I argued the act was a capital crime in my book – that I’d have stored them myself – that I’d have digitized them for posterity out of my own pocket.  How could anyone be so blatantly stupid to destroy them?  Pound for pound, page for page, the small town newspapers contained the richest content in that medium for a genealogist.  Now the old brittle yellow pages have turned to compost at the local land fill.

Small town newspapers of old will never be recreated in the modern world.  Our times are too full of identity thieves, privacy laws, and the sons of Satan who feed on society through theft and deception.  A current day recreation of the folksy articles in the old papers would be too inviting to these miscreants.  We already have to guard homes during funeral services for family members because the bad guys know that the family will be gone at a set time and date.  What would they do with the details found in stories of days-gone-by in a current day setting?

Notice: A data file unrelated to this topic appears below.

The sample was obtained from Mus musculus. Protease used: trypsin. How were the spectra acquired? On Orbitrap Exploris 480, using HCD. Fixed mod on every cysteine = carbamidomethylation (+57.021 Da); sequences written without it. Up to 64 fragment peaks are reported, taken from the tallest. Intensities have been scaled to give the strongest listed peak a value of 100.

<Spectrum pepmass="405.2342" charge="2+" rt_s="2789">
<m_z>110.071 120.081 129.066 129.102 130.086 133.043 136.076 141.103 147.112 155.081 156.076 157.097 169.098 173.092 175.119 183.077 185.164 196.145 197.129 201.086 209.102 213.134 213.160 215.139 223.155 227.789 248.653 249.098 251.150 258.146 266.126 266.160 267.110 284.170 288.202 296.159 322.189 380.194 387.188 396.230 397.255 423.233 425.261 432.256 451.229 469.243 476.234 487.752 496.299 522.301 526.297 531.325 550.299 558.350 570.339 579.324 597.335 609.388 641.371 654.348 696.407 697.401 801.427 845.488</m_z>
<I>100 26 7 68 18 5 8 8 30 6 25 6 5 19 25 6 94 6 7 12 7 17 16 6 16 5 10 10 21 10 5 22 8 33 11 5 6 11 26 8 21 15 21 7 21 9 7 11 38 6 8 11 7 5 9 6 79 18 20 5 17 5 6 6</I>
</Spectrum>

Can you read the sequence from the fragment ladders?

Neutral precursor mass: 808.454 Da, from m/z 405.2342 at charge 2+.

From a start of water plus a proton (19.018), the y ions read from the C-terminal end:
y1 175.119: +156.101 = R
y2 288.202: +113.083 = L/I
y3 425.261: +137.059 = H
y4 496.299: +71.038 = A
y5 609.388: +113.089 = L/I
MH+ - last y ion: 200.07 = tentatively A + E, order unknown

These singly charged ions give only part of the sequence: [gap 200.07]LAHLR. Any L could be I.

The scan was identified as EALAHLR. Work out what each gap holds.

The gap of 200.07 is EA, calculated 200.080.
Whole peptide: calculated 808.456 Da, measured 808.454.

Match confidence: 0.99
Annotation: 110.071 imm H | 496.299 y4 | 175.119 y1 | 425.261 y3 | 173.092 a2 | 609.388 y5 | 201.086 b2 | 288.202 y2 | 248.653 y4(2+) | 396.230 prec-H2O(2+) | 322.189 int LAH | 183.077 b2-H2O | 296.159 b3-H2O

Fortunately, not all of the old papers have been lost.  Many colleges and other entities are digitizing some of the old papers and making them available to us through the web, libraries and other similar venues.  If you haven’t taken the time to find them and explore their content rich pages in your own ancestral quest, today would be a good day to do so.  Don’t just read these words and nod in agreement.  Dive in and find the genealogical Gold that awaits you in their pages.

In an earlier post I wrote about making the ‘Essence of New Mown Hay”.  I wish someone would create the scent of yellowed old newsprint.  A puff or two during our electronic forays into the old papers would add the aroma required to enhance the research experience.  Add a weathered old page or two of a current day newspaper for texture, turn the lights low and clutter your office.  Ahhh…. the cozy feel of researching old newspapers like it used to be in “the good old days”.

15 April 2009 Posted by | Digital Newspapers | , , , | 1 Comment